The pope is about to visit the US (at the time of this interview) and the synod on the family is coming up. Is there anything you’d like to hear the pope say to young people?
Stephen Lenahan: The pope went off-the-cuff (in Cuba) and specifically addressed the teenagers, challenging them to not be afraid to dream – to dream big – and that when they get discouraged, to not stop dreaming because that’s how they are going to change the world.
And I think the underlying message is he is really challenging the young people to have hope … John Paul II, Pope Benedict and now Francis recognise that in today’s society young people are very quick to lose hope … We are trying [to help teens understand] by delivering the gospel message in a dynamic way, so that they don’t think their faith is dead or it’s just another world religion; that it’s something truly dynamic that can transform their life.
Given the state of some communities, what happens to the teens when they leave Life Teen?
Steve Allgeyer: I think the young are the catalyst for bringing families back to the Church. I think we’ve lost two generations of Catholics because we’ve spent a lot of time on adult faith, or trying to reach our adults and have them be the catalyst (for growth).
I think that when we put that energy into the young people, they’re bringing their mum and dad back to the faith and they are starting to come alive. We are encouraging them and saying that the family is their first mission field.
When you anchor it at a parish, then they come back to the parish … We’ve found that the young people come back and are phenomenal parents to their children, or they get involved with the parish council at the parish because it’s so familiar because when they were a teenager, their parish was their second family. Even when they go away to college, they try to stay anchored to that parish.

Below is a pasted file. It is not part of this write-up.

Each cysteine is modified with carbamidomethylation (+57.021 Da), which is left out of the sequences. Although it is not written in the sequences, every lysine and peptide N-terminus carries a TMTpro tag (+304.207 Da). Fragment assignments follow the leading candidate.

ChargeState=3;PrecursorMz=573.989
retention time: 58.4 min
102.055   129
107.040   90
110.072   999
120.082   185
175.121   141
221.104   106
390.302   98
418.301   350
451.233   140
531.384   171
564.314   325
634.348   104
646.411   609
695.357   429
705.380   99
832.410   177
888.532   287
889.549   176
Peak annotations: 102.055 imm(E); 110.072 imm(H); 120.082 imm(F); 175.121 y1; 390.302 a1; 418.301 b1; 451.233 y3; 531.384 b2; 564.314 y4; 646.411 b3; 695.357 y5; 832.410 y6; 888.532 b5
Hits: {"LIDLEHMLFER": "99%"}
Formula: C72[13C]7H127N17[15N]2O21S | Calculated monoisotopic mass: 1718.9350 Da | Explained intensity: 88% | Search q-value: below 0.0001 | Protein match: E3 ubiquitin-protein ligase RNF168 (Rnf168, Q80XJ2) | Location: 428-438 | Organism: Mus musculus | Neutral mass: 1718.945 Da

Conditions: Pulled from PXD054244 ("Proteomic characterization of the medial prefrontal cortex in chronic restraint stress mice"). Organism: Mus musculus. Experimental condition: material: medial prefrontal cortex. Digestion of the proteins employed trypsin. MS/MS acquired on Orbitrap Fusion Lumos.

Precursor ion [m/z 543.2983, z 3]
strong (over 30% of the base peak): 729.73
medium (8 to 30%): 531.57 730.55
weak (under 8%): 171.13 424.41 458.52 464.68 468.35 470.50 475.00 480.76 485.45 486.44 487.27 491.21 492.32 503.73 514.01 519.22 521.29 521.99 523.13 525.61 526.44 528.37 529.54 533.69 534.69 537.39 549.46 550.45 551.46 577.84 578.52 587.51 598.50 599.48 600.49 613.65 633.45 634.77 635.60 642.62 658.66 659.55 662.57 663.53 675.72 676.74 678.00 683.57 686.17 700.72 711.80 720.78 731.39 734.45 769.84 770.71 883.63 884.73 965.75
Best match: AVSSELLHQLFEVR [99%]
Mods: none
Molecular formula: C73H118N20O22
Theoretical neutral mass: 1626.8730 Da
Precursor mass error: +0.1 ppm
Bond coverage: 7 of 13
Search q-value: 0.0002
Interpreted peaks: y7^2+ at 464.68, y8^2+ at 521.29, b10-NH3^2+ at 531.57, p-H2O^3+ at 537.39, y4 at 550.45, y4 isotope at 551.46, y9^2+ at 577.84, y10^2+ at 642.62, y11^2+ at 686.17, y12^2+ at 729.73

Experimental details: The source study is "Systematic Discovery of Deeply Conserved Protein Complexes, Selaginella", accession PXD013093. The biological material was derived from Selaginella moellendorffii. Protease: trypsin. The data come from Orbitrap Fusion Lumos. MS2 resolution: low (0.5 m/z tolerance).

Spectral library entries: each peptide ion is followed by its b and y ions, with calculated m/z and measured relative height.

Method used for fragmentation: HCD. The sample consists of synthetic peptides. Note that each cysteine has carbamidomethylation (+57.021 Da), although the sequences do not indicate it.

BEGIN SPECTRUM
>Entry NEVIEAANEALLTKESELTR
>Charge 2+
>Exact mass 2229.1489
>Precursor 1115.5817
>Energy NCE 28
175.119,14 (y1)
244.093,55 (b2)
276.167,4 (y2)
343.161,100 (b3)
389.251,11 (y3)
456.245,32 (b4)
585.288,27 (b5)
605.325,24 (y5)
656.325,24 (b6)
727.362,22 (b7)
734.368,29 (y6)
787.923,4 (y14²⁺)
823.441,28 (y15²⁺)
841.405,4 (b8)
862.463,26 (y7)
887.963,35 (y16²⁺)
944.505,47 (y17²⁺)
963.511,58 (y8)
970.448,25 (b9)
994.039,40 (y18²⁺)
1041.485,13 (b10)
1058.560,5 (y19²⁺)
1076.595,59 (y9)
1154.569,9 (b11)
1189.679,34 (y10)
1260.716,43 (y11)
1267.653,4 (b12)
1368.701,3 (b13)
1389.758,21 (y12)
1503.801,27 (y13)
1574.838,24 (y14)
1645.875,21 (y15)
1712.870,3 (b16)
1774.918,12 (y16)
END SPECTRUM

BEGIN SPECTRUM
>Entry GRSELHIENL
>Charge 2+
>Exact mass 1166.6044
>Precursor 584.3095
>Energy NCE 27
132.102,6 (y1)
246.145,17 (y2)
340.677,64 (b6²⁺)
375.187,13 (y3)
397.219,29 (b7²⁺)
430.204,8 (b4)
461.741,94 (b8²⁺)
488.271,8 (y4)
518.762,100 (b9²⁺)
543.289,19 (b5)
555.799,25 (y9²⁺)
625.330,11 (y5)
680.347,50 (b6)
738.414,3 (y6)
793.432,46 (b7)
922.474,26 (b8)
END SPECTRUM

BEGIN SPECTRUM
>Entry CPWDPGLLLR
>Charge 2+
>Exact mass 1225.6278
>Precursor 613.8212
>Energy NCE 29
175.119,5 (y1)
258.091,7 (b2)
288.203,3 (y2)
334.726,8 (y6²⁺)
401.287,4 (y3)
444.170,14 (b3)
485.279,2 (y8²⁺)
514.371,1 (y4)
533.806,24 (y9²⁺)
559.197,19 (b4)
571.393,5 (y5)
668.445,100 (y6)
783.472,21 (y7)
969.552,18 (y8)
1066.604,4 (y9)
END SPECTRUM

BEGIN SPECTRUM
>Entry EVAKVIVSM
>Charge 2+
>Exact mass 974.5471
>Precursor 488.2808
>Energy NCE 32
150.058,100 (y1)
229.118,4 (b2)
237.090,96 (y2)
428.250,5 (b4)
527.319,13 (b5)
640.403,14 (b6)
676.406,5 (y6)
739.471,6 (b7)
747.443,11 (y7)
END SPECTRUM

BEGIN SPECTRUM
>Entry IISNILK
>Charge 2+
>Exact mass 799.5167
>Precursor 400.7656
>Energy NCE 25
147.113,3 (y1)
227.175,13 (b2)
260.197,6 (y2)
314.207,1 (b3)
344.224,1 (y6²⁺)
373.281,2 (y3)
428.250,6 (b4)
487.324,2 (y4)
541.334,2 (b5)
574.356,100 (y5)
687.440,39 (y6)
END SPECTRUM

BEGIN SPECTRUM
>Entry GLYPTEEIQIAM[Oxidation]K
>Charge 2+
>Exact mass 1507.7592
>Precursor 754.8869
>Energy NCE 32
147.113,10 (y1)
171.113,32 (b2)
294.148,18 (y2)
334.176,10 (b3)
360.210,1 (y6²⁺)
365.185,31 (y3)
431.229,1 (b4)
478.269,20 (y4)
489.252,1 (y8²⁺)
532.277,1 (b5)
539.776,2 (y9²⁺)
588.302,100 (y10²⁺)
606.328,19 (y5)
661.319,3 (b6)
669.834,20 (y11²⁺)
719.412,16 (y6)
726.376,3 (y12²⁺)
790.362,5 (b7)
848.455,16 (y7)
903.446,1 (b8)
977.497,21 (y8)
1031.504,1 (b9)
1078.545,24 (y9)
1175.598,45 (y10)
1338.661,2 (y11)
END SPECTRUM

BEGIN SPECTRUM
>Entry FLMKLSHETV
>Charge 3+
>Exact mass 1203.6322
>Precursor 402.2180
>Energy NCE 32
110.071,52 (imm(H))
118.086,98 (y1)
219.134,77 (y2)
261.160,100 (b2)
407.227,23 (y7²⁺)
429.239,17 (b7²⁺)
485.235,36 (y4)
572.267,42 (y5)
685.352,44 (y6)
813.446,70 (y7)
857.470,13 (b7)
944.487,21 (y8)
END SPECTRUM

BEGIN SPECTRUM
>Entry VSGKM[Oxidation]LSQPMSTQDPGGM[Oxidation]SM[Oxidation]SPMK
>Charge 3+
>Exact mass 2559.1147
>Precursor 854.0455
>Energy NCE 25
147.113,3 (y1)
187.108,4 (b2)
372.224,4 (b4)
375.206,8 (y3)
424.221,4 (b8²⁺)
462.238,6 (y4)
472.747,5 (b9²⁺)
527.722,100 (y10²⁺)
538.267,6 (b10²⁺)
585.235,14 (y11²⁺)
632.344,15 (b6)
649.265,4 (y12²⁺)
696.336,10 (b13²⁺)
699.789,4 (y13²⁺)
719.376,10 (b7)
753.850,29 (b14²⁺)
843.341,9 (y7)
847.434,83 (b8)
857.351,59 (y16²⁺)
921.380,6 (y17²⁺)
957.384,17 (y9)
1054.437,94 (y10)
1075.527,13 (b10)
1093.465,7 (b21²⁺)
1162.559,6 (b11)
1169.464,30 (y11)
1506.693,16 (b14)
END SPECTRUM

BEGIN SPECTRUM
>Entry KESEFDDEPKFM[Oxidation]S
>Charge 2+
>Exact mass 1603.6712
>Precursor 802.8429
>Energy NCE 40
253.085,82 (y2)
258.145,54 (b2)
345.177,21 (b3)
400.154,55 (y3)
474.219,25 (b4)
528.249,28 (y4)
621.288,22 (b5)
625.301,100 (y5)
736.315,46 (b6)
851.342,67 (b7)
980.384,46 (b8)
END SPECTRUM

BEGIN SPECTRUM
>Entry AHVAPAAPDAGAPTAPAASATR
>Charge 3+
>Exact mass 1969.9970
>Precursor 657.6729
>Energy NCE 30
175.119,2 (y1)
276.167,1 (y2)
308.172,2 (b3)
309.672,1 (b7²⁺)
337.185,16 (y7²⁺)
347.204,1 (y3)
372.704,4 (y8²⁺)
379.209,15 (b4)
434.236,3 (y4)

Around 30 per cent of all seminarians in the US say it’s because of Life Teen that they entered the seminary. We’re only in around 10 per cent of US parishes but we’re bringing in 30 per cent of (priestly) vocations.
Stephen Lenahan: More recently, we’re starting to see a surge in our university ministries, which had grown dormant in a lot of places … Now, it’s kind of an extension of what we’re doing and we’re very happy to push the teens to other organisations like FOCUS and (they) are really starting to swell … There are teens who’ve had good formation and they want to continue that at universities, because university tends to challenge young people more than any other experience.
In your brief time here, what have you noticed about Australian youth leaders?
Stephen Lenahan: I was here in 2008 at WYD and I remember talking to a group of Australians who felt like it was the first time they had ever realised that this youthful side of the Church existed.
So coming back now in 2015 what we are seeing is kind of an extension of the fruits that started in 2008. I see so much potential, especially with CYS. There’s just a good spirit about the people who are working here and you know, honestly, I wish that we could duplicate CYS in some of our dioceses in the States.
Steve Allgeyer: CYS here is a model for diocesan ministry. It’s been phenomenal working with the four of them and with NET (the National Evangelisation Team) Australia. It really reminds me of the Acts of the Apostles … It takes an evangelist’s heart that says “there’s no conversation I’m afraid of having with a young person … There is no area, no conversation we would shy away from. We will go and find the teenagers where they are at and we will love them and bring them to the Lord”.